Friday, June 16, 2006

God is whoever and whatever God is

I love tautologies and the meanings one can read into them with a bit of inflection here or there. Many don’t. Months ago, some sportswriter was blasting how frequently players answered reporters’ questions with, “It is what it is,” or words to that effect. Tiger Woods even used that phrase this week. This writer gave the players some credit that maybe they were trying to say, “The thing speaks for itself,” but felt frustrated at the uncertainty that this was actually what anyone meant. He was more inclined to say this is a fad, popular as a meaningless thing to say just to fend off the question about someone’s performance. It’s like saying someone’s “nice” because you can’t think of something specific.

I don’t think that’s it. I think it’s an important observation that analysis often produces a false image. “Why did you do that?” usually triggers some answer, but my experience is that there’s always more than one reason for anything, even more than two. Picking one reason can diminish one’s understanding, as everyone then speaks as if that’s the only reason.

This has happened to God. As a liberal Christian, people who know nothing of me have labeled my way to God as “picking and choosing”. From their point of view, one either believes everything written about God in the Bible, or one is following a different gospel. Why? Is there some God besides God? It seems to me that God is what must be accepted for whatever He is, not how God is portrayed in the Bible. I’m not picking the God I like from the Bible, but trying to understand the reality of God from having Him in my life and rejecting any ways in which the Bible doesn’t fit that.

God is God, not a book. You’d think that’s obvious. It is obvious enough that anyone who idolizes the Bible will say that of course he or she worships God, not a book. Yet everything about God that is different from what the Bible says is inaccessible to a Bible-believing Christian. Is the Bible perfect when it comes to how God wants us to live? How about in circumstances that didn’t exist thousands of years ago? Is it enough to God for someone just to worship a part of Him? How can anyone know? I think it’s best to ask Him, but find that’s not a popular position.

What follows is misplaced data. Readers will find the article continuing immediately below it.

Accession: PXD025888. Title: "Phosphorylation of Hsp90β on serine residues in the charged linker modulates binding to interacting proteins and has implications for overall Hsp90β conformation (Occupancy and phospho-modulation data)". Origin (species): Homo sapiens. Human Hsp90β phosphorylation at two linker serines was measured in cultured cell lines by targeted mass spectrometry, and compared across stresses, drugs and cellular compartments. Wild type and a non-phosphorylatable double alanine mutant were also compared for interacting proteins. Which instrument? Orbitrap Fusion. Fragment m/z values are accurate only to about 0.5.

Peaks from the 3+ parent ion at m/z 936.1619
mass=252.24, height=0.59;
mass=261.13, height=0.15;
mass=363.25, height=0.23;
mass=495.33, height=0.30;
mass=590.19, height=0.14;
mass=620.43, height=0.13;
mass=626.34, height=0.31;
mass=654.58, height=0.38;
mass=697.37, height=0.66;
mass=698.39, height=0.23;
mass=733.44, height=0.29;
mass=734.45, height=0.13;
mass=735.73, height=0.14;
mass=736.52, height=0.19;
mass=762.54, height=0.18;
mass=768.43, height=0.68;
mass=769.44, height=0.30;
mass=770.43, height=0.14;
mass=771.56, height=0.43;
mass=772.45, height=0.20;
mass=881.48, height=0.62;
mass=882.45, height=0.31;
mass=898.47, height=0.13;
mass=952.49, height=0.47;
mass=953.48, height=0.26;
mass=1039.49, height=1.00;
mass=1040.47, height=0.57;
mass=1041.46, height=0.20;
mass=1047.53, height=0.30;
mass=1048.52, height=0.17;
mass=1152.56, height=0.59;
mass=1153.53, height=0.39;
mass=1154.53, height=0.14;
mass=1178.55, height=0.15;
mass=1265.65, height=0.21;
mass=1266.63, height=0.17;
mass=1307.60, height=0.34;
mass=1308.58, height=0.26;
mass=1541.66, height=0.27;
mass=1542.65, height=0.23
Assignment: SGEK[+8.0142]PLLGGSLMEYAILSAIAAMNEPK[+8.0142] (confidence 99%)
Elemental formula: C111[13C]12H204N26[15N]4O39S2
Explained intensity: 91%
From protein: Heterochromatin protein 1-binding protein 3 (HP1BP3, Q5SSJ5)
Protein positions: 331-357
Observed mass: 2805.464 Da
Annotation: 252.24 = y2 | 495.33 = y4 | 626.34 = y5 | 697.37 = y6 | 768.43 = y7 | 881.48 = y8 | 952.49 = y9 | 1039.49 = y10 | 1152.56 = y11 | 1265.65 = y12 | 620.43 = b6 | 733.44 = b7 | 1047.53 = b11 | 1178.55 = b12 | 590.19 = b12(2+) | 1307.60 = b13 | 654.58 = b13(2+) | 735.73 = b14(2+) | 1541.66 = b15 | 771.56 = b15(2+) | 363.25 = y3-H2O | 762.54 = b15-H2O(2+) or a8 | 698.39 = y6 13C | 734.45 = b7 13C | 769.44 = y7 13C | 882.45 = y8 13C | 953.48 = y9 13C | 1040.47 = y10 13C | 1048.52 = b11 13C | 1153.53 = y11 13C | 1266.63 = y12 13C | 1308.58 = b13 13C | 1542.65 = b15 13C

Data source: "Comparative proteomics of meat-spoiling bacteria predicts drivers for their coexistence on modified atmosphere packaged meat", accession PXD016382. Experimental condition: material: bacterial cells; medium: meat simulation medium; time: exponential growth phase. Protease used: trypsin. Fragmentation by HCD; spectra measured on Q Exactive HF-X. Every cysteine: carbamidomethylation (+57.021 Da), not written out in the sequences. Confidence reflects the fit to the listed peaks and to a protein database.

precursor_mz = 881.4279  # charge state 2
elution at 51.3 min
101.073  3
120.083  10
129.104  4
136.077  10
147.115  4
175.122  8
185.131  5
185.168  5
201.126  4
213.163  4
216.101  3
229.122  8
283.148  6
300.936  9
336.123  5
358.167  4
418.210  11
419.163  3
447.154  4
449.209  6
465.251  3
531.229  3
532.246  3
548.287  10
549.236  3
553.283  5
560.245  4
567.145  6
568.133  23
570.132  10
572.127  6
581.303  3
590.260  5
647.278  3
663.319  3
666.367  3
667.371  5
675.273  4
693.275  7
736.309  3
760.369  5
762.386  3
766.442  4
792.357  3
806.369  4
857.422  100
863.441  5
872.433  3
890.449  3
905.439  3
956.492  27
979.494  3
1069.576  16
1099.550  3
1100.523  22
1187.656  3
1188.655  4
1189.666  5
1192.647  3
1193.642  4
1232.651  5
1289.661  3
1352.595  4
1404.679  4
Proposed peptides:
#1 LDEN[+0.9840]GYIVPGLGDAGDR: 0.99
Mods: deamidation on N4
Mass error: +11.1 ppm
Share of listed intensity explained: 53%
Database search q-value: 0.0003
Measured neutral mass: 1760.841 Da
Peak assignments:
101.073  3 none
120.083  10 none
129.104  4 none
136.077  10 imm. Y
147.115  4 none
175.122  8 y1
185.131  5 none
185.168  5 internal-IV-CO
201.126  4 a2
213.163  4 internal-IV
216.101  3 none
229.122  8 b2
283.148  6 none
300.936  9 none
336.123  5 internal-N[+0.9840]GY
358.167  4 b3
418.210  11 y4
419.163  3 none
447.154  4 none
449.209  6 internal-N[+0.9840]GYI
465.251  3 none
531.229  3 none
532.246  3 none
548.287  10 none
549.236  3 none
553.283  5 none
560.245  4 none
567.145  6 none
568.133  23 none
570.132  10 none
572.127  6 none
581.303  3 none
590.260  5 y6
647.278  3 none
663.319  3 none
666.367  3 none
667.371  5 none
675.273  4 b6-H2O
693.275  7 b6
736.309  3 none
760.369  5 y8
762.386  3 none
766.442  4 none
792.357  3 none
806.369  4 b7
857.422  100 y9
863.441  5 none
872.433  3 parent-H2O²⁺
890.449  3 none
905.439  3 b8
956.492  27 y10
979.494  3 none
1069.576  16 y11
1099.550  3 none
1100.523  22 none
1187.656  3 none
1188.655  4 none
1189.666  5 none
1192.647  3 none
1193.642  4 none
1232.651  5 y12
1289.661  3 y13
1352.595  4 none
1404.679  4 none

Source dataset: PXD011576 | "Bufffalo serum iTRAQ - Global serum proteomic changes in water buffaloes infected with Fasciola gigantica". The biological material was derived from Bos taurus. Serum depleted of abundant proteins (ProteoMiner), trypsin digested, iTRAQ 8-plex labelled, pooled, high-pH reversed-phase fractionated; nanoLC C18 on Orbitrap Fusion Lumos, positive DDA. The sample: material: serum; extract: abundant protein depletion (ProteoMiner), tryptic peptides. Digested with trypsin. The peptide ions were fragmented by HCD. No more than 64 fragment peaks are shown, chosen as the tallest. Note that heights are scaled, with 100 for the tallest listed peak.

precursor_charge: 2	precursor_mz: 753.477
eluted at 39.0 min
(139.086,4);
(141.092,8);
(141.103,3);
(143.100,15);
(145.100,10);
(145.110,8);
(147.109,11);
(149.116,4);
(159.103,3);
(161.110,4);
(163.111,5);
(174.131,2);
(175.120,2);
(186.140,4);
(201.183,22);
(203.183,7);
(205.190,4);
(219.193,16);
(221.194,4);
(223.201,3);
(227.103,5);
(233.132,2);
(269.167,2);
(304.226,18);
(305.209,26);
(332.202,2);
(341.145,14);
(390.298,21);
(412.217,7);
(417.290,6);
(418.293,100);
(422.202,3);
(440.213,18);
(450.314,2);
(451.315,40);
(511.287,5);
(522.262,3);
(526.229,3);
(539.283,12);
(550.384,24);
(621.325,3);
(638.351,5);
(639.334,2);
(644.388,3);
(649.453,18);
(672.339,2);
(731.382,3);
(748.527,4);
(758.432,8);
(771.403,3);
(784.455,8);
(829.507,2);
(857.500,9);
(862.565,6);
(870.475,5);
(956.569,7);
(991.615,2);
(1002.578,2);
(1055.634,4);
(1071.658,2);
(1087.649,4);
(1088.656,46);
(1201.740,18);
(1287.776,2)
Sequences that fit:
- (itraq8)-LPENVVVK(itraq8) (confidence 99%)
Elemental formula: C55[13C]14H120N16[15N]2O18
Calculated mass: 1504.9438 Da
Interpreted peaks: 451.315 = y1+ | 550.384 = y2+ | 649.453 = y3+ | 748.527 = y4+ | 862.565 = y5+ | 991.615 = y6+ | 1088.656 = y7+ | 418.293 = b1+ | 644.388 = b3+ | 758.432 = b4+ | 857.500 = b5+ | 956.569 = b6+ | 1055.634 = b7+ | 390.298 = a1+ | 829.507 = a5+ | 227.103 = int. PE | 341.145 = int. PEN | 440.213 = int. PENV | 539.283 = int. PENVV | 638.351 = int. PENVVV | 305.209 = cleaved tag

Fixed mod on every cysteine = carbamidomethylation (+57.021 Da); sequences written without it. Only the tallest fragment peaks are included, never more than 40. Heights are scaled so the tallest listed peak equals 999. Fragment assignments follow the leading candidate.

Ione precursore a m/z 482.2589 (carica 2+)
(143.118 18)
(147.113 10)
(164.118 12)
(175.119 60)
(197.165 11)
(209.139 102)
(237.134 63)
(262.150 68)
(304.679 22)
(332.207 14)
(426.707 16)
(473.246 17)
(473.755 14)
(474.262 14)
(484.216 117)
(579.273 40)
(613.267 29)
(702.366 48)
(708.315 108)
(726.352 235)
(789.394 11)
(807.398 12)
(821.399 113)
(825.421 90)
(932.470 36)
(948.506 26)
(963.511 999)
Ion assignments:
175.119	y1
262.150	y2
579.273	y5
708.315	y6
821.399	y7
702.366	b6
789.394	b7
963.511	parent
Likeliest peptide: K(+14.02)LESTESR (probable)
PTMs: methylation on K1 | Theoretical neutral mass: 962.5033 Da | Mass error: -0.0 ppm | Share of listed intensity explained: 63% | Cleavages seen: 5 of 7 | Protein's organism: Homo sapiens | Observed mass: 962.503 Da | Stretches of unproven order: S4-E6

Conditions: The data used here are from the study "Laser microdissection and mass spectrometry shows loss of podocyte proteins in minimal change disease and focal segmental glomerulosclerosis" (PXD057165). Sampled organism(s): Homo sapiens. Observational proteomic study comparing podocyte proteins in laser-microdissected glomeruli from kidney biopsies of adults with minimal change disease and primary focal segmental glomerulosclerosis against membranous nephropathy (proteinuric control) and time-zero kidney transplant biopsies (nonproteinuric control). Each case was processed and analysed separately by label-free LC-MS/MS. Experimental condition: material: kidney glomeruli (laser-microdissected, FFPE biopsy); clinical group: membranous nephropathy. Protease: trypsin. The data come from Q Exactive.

People can argue forever about such things, but so what? At least one side of the argument has to be wrong, maybe both sides. It’s clear from watching arguments that the words used aren’t so magical as to decide anything. Even the role models that any faith puts forth aren’t that helpful. Show me the religion that has existed to end poverty or one that has ended conflict except by saying everyone else should agree with us. All religions are false in some way.

God is a different matter. People mean some combination of power, knowledge, love, and goodness in referring to God. Surely these things exist. What combination of them is the real God? Some say God is the ultimate in all these. I don’t know that. Some focus on God the creator. The creation was very far from me, in time if not in space. It’s too far away for me to know God that way.

I think I know God best from prayer. I’ve prayed successfully for direction, strength, comfort and some prayers prescribed by 12 steps. Praying to win the lottery didn’t help. I still think my winning the lottery would be a good thing. My guess is that God thinks so, too. He actually just confirmed that for me in words. Unfortunately the real God doesn’t seem to control physical events as some expect Him to. Maybe I’m wrong about that. I’d be happy to find out that’s the case. In the meantime, though, there are all these amputated limbs, none of them ever having grown back miraculously. I’ve seen presentations claiming medical miracles. There’s always some obvious problem in such a claim to someone with enough training. Still one physical miracle would change how I see God’s power. I would welcome that. It could happen. I have time.